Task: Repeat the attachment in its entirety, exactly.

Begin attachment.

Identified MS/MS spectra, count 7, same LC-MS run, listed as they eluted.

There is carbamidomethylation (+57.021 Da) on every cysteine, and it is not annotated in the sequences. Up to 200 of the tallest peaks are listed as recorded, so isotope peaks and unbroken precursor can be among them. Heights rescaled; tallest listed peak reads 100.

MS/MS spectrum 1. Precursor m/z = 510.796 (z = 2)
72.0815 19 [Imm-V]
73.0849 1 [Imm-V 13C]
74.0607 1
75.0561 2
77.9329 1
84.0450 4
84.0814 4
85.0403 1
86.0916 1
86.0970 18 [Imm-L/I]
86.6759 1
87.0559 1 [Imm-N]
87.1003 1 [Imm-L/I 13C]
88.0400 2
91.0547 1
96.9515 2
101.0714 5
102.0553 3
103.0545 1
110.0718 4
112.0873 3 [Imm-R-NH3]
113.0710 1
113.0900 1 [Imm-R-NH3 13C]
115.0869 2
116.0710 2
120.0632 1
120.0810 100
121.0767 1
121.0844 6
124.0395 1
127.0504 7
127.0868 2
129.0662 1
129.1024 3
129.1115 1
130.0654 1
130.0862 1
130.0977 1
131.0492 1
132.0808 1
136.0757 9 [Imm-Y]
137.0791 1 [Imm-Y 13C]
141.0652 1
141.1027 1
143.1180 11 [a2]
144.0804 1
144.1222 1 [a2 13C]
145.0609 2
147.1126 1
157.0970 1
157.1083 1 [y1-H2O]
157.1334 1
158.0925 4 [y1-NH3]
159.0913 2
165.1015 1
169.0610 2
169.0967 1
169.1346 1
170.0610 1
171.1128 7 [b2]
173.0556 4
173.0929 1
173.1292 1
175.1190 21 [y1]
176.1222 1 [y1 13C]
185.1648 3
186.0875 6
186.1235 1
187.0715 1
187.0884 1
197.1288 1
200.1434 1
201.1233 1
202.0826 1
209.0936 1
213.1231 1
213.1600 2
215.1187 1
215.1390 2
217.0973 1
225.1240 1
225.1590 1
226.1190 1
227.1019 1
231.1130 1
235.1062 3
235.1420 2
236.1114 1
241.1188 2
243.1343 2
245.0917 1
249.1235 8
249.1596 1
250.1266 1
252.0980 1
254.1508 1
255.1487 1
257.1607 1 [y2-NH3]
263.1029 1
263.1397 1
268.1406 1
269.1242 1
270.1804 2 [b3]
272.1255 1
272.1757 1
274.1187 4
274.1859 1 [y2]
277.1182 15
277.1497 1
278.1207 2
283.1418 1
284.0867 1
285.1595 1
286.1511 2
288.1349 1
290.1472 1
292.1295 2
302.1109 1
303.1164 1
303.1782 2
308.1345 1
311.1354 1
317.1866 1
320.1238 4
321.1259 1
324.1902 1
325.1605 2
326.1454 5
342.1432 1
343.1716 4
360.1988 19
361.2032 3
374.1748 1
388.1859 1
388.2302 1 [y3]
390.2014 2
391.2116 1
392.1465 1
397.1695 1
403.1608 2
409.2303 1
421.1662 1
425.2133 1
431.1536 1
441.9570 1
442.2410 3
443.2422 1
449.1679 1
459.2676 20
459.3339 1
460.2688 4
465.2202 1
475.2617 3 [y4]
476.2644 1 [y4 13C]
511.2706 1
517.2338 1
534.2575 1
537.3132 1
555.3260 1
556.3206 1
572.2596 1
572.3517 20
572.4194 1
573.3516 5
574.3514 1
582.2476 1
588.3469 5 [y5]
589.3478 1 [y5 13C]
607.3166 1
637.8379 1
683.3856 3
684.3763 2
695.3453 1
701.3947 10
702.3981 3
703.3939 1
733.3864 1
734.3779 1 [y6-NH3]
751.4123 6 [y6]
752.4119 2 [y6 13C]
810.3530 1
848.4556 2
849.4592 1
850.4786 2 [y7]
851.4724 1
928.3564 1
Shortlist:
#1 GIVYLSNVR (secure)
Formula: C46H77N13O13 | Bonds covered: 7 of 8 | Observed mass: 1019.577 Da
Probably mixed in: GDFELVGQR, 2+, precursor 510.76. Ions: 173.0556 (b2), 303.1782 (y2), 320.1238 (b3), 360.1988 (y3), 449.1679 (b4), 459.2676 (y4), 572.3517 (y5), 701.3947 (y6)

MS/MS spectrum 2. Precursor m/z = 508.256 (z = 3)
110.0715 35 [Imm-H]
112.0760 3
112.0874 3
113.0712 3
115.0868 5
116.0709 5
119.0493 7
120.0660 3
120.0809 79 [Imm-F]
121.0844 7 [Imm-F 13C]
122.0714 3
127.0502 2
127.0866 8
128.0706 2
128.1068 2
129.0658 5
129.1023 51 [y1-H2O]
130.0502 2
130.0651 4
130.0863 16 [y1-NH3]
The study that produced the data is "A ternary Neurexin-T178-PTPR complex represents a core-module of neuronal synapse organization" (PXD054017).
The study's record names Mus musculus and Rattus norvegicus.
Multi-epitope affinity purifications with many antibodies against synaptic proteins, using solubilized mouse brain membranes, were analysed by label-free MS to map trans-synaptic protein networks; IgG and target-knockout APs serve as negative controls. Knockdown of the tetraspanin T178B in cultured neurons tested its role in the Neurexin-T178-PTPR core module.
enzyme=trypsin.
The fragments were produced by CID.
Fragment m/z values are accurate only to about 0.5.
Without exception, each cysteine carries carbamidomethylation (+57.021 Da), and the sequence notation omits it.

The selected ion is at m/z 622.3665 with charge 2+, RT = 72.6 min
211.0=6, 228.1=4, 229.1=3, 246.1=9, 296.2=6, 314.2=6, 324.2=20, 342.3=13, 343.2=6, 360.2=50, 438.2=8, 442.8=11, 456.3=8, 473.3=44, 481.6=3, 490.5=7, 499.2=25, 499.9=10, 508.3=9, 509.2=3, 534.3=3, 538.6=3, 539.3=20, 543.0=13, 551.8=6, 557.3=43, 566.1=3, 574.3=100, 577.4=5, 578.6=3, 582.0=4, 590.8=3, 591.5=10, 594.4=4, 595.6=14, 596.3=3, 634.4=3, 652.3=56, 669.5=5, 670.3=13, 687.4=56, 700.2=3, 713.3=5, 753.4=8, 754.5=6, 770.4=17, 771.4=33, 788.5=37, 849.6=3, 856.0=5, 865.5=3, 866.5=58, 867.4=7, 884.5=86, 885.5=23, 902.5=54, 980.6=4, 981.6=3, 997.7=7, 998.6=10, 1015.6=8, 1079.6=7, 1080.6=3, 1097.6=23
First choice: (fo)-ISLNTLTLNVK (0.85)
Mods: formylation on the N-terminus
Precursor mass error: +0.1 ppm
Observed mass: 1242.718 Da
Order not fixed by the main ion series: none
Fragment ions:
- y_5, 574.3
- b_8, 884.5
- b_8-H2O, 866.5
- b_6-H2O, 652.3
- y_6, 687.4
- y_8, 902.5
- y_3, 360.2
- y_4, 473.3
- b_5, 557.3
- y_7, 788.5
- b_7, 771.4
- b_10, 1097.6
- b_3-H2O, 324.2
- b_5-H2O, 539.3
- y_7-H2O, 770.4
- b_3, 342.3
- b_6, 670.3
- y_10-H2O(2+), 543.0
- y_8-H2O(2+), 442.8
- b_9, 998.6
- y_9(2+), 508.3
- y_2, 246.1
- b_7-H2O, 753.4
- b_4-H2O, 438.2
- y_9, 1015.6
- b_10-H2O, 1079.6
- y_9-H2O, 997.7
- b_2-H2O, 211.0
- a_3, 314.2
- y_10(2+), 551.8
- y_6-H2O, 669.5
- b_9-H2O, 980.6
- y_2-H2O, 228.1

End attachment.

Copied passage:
Identified MS/MS spectra, count 7, same LC-MS run, listed as they eluted.

There is carbamidomethylation (+57.021 Da) on every cysteine, and it is not annotated in the sequences. Up to 200 of the tallest peaks are listed as recorded, so isotope peaks and unbroken precursor can be among them. Heights rescaled; tallest listed peak reads 100.

MS/MS spectrum 1. Precursor m/z = 510.796 (z = 2)
72.0815 19 [Imm-V]
73.0849 1 [Imm-V 13C]
74.0607 1
75.0561 2
77.9329 1
84.0450 4
84.0814 4
85.0403 1
86.0916 1
86.0970 18 [Imm-L/I]
86.6759 1
87.0559 1 [Imm-N]
87.1003 1 [Imm-L/I 13C]
88.0400 2
91.0547 1
96.9515 2
101.0714 5
102.0553 3
103.0545 1
110.0718 4
112.0873 3 [Imm-R-NH3]
113.0710 1
113.0900 1 [Imm-R-NH3 13C]
115.0869 2
116.0710 2
120.0632 1
120.0810 100
121.0767 1
121.0844 6
124.0395 1
127.0504 7
127.0868 2
129.0662 1
129.1024 3
129.1115 1
130.0654 1
130.0862 1
130.0977 1
131.0492 1
132.0808 1
136.0757 9 [Imm-Y]
137.0791 1 [Imm-Y 13C]
141.0652 1
141.1027 1
143.1180 11 [a2]
144.0804 1
144.1222 1 [a2 13C]
145.0609 2
147.1126 1
157.0970 1
157.1083 1 [y1-H2O]
157.1334 1
158.0925 4 [y1-NH3]
159.0913 2
165.1015 1
169.0610 2
169.0967 1
169.1346 1
170.0610 1
171.1128 7 [b2]
173.0556 4
173.0929 1
173.1292 1
175.1190 21 [y1]
176.1222 1 [y1 13C]
185.1648 3
186.0875 6
186.1235 1
187.0715 1
187.0884 1
197.1288 1
200.1434 1
201.1233 1
202.0826 1
209.0936 1
213.1231 1
213.1600 2
215.1187 1
215.1390 2
217.0973 1
225.1240 1
225.1590 1
226.1190 1
227.1019 1
231.1130 1
235.1062 3
235.1420 2
236.1114 1
241.1188 2
243.1343 2
245.0917 1
249.1235 8
249.1596 1
250.1266 1
252.0980 1
254.1508 1
255.1487 1
257.1607 1 [y2-NH3]
263.1029 1
263.1397 1
268.1406 1
269.1242 1
270.1804 2 [b3]
272.1255 1
272.1757 1
274.1187 4
274.1859 1 [y2]
277.1182 15
277.1497 1
278.1207 2
283.1418 1
284.0867 1
285.1595 1
286.1511 2
288.1349 1
290.1472 1
292.1295 2
302.1109 1
303.1164 1
303.1782 2
308.1345 1
311.1354 1
317.1866 1
320.1238 4
321.1259 1
324.1902 1
325.1605 2
326.1454 5
342.1432 1
343.1716 4
360.1988 19
361.2032 3
374.1748 1
388.1859 1
388.2302 1 [y3]
390.2014 2
391.2116 1
392.1465 1
397.1695 1
403.1608 2
409.2303 1
421.1662 1
425.2133 1
431.1536 1
441.9570 1
442.2410 3
443.2422 1
449.1679 1
459.2676 20
459.3339 1
460.2688 4
465.2202 1
475.2617 3 [y4]
476.2644 1 [y4 13C]
511.2706 1
517.2338 1
534.2575 1
537.3132 1
555.3260 1
556.3206 1
572.2596 1
572.3517 20
572.4194 1
573.3516 5
574.3514 1
582.2476 1
588.3469 5 [y5]
589.3478 1 [y5 13C]
607.3166 1
637.8379 1
683.3856 3
684.3763 2
695.3453 1
701.3947 10
702.3981 3
703.3939 1
733.3864 1
734.3779 1 [y6-NH3]
751.4123 6 [y6]
752.4119 2 [y6 13C]
810.3530 1
848.4556 2
849.4592 1
850.4786 2 [y7]
851.4724 1
928.3564 1
Shortlist:
#1 GIVYLSNVR (secure)
Formula: C46H77N13O13 | Bonds covered: 7 of 8 | Observed mass: 1019.577 Da
Probably mixed in: GDFELVGQR, 2+, precursor 510.76. Ions: 173.0556 (b2), 303.1782 (y2), 320.1238 (b3), 360.1988 (y3), 449.1679 (b4), 459.2676 (y4), 572.3517 (y5), 701.3947 (y6)

MS/MS spectrum 2. Precursor m/z = 508.256 (z = 3)
110.0715 35 [Imm-H]
112.0760 3
112.0874 3
113.0712 3
115.0868 5
116.0709 5
119.0493 7
120.0660 3
120.0809 79 [Imm-F]
121.0844 7 [Imm-F 13C]
122.0714 3
127.0502 2
127.0866 8
128.0706 2
128.1068 2
129.0658 5
129.1023 51 [y1-H2O]
130.0502 2
130.0651 4
130.0863 16 [y1-NH3]
The study that produced the data is "A ternary Neurexin-T178-PTPR complex represents a core-module of neuronal synapse organization" (PXD054017).
The study's record names Mus musculus and Rattus norvegicus.
Multi-epitope affinity purifications with many antibodies against synaptic proteins, using solubilized mouse brain membranes, were analysed by label-free MS to map trans-synaptic protein networks; IgG and target-knockout APs serve as negative controls. Knockdown of the tetraspanin T178B in cultured neurons tested its role in the Neurexin-T178-PTPR core module.
enzyme=trypsin.
The fragments were produced by CID.
Fragment m/z values are accurate only to about 0.5.
Without exception, each cysteine carries carbamidomethylation (+57.021 Da), and the sequence notation omits it.

The selected ion is at m/z 622.3665 with charge 2+, RT = 72.6 min
211.0=6, 228.1=4, 229.1=3, 246.1=9, 296.2=6, 314.2=6, 324.2=20, 342.3=13, 343.2=6, 360.2=50, 438.2=8, 442.8=11, 456.3=8, 473.3=44, 481.6=3, 490.5=7, 499.2=25, 499.9=10, 508.3=9, 509.2=3, 534.3=3, 538.6=3, 539.3=20, 543.0=13, 551.8=6, 557.3=43, 566.1=3, 574.3=100, 577.4=5, 578.6=3, 582.0=4, 590.8=3, 591.5=10, 594.4=4, 595.6=14, 596.3=3, 634.4=3, 652.3=56, 669.5=5, 670.3=13, 687.4=56, 700.2=3, 713.3=5, 753.4=8, 754.5=6, 770.4=17, 771.4=33, 788.5=37, 849.6=3, 856.0=5, 865.5=3, 866.5=58, 867.4=7, 884.5=86, 885.5=23, 902.5=54, 980.6=4, 981.6=3, 997.7=7, 998.6=10, 1015.6=8, 1079.6=7, 1080.6=3, 1097.6=23
First choice: (fo)-ISLNTLTLNVK (0.85)
Mods: formylation on the N-terminus
Precursor mass error: +0.1 ppm
Observed mass: 1242.718 Da
Order not fixed by the main ion series: none
Fragment ions:
- y_5, 574.3
- b_8, 884.5
- b_8-H2O, 866.5
- b_6-H2O, 652.3
- y_6, 687.4
- y_8, 902.5
- y_3, 360.2
- y_4, 473.3
- b_5, 557.3
- y_7, 788.5
- b_7, 771.4
- b_10, 1097.6
- b_3-H2O, 324.2
- b_5-H2O, 539.3
- y_7-H2O, 770.4
- b_3, 342.3
- b_6, 670.3
- y_10-H2O(2+), 543.0
- y_8-H2O(2+), 442.8
- b_9, 998.6
- y_9(2+), 508.3
- y_2, 246.1
- b_7-H2O, 753.4
- b_4-H2O, 438.2
- y_9, 1015.6
- b_10-H2O, 1079.6
- y_9-H2O, 997.7
- b_2-H2O, 211.0
- a_3, 314.2
- y_10(2+), 551.8
- y_6-H2O, 669.5
- b_9-H2O, 980.6
- y_2-H2O, 228.1